American consumers want to take weight loss drugs and are confident in pharma companies’ ability to develop them, according to a new KFF Health Tracking Poll.
This eagerness makes sense, given the buzzy excitement around Novo Nordisk’s Ozempic, which has become pop culture shorthand in a way that’s rare for branded prescription drugs. Although Ozempic, an injectable form of the glucagon-like peptide-1 (GLP-1) receptor agonist semaglutide, is approved in the U.S. for adults with Type 2 diabetes, it has gained its notoriety for its off-label usage for weight loss, especially among celebrities.
The KFF poll found that nearly half of adults (45%) say they would generally be interested in taking a safe and effective prescription weight loss drug, including nearly six in 10 (59%) of those who are currently trying to lose weight and half (51%) of those who are trying to lose fewer than 10 pounds.
To put this demand — and sales potential — into perspective: Humira, the bestselling branded prescription drug of all time, is administered to about 300,000 Americans each year.
GLP-1 receptor agonists, which also include Novo Nordisk’s Wegovy and Eli Lilly’s Mounjaro, have high recognition among consumers, too: About 70% of adults say they’ve heard at least “a little” about this drug class, the poll showed. Among this class, semaglutide (Ozempic, Wegovy, Rybelsus) is the star.
In addition to being familiar with and interested in these drugs, 75% of consumers trust pharma companies to develop them. They also trust pharma companies to provide reliable information about safety and side effects (66%) and effectiveness (64%).
Where that trust erodes though, is with how those drugs are priced.
Just 22% say they trust pharma companies to price their products fairly. Moreover, cost and insurance coverage also contribute to whether consumers would actually use the weight loss products they’re interested in. For instance, only 16% would remain interested if they drug wasn’t covered by insurance.
This hesitation from consumers is justified because drugs like Ozempic and Wegovy often aren’t covered by insurance. Ozempic costs an average of $804 per month out of pocket, HealthLine reports, and many employers are cutting coverage for it because of the high price tag, among them the University of Texas, which said it will eliminate coverage for Wegovy and Saxenda (another Novo Nordisk drug) effective Sept. 1.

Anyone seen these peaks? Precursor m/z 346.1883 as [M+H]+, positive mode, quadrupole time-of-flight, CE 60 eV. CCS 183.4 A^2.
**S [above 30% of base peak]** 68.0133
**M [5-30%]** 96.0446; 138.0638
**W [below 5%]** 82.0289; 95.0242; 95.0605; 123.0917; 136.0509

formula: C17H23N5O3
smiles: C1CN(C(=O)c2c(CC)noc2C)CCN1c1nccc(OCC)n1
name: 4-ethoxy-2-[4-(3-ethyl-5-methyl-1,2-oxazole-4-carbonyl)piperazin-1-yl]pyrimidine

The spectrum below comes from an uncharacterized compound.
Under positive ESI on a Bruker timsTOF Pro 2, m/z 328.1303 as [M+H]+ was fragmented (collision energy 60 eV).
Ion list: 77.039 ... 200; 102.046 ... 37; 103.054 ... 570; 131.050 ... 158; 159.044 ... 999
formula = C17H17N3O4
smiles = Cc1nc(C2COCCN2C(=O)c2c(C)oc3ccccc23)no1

The cost is also putting a spotlight on the disparity between those who can afford to pay the high out-of-pocket price for Ozempic for weight loss and others who need the drug for Type 2 diabetes — its approved indication — but can’t access it.
The KFF poll also revealed other consumer hesitations about these weight loss drugs. For instance, consumers appeared skittish over Ozempic being administered as a routine injection; it not actually being approved for weight loss; and thinking they’d gain the weight back if they stopped taking it.
Beyond consumer interest in GLP-1 receptor agonists, Ozempic has been in the news and the talk of the scientific community for many other reasons.
For example, a woman in Louisiana is suing Novo Nordisk and Eli Lilly, claiming that they failed to adequately warn consumers about the possibility of adverse side effects, including gastroparesis, aka “paralyzed stomach.”
But on a more positive note, Ozempic is being studied for many other indications, such as Alzheimer’s disease, liver disease, chronic kidney disease, COVID-19 and others. In addition, Novo Nordisk just announced the results of a study finding that semaglutide 2.4 mg reduces the risk of major adverse cardiovascular events by 20% in overweight adults or those with obesity.
Similarly, a study published in the Annals of Internal Medicine in May found that GLP-1 receptor agonists are associated with fewer major adverse cardiovascular events than another type of diabetes drug (DPP4 inhibitors) in older veterans with no prior heart disease.